Wildlife preservation

Pakistan’s nature and wildlife has attracted domestic and foreign visitors for decades


Editorial December 25, 2016
Supreme Court had granted permission to the government for issuing hunting permits legally. PHOTO: AFP

Against the backdrop of the controversy over the Houbara bustard, it is refreshing to learn the news coming out of Bahawalpur in which the provincial Forest, Wildlife and Fisheries Department has professed its commitment towards the preservation of Lal Suhanra National Park. The preservation encompasses both, the park’s natural habitat and our animal and critter friends who are inhabitants of the park. In a rare display of concern for the natural beauty in Pakistan, we welcome the initiative as it has been urgently needed, not just for Lal Suhanra Park but at all 29 national parks spanning the provinces.

Pakistan’s nature and wildlife has attracted domestic and foreign visitors for decades. With tourism gaining momentum in the country, it is a laudable step to begin preservation efforts at national parks. Lal Suhanra is, indeed, an ancient gem as it existed pre-Partition and is considered our oldest national park, a protected territory for the conservation of the Cholistan Desert wildlife. When it comes to endangered species and species that are approaching the endangered category, Pakistan has an extensive list, including the markhor, which is our national animal. The common leopard and the snow leopard are two priority species for the World Wildlife Fund Pakistan (WWF-Pakistan). Meanwhile, the citizens, primarily village dwellers, continue murdering these species, lacking awareness of the disturbance to the ecosystem it causes. City dwellers are likewise culpable, mercilessly pelting stones at stray animals or terrorising and firing weapons into flocks of birds. The lack of empathy often observed is criminal and psychopathological. Awareness will go a long way in augmenting the efforts by provincial wildlife departments and the WWF-Pakistan to protect natural habitats and wildlife. A good starting point to supplant the apathy of people towards our environment is to begin with building empathy for all living species and imparting an understanding of the significance of protecting their homes.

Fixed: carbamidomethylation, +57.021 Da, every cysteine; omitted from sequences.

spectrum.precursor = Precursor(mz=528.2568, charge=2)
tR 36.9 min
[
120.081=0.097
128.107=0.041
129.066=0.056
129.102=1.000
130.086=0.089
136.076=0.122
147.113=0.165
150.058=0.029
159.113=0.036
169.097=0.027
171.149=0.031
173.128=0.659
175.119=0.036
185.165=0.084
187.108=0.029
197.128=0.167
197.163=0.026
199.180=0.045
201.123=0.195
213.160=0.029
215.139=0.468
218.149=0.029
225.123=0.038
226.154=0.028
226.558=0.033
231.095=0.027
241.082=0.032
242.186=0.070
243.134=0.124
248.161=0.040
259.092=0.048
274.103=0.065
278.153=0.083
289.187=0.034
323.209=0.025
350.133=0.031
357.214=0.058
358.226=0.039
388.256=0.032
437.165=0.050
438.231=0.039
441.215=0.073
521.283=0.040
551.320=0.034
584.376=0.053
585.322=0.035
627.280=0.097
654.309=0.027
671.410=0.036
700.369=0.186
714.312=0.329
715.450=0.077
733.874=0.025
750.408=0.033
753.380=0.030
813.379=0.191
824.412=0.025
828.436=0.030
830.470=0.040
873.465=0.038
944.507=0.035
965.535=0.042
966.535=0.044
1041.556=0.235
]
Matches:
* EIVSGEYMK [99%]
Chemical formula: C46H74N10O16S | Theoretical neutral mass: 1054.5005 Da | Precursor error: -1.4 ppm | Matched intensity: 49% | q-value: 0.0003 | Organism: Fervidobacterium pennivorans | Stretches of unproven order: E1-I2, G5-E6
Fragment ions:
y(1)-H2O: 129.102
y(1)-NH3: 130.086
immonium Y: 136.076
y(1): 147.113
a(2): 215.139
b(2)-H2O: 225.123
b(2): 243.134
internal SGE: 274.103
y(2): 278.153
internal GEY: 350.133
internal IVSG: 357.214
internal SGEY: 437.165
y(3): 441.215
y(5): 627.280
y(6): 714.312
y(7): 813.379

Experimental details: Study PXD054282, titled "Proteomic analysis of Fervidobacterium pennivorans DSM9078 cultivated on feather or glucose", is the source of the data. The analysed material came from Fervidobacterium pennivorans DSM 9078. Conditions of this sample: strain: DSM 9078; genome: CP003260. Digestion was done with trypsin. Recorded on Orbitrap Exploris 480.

Published in The Express Tribune, December 26th, 2016.

Like Opinion & Editorial on Facebook, follow @ETOpEd on Twitter to receive all updates on all our daily pieces.

E-Publications

Most Read

COMMENTS

Replying to X

Comments are moderated and generally will be posted if they are on-topic and not abusive.

For more information, please see our Comments FAQ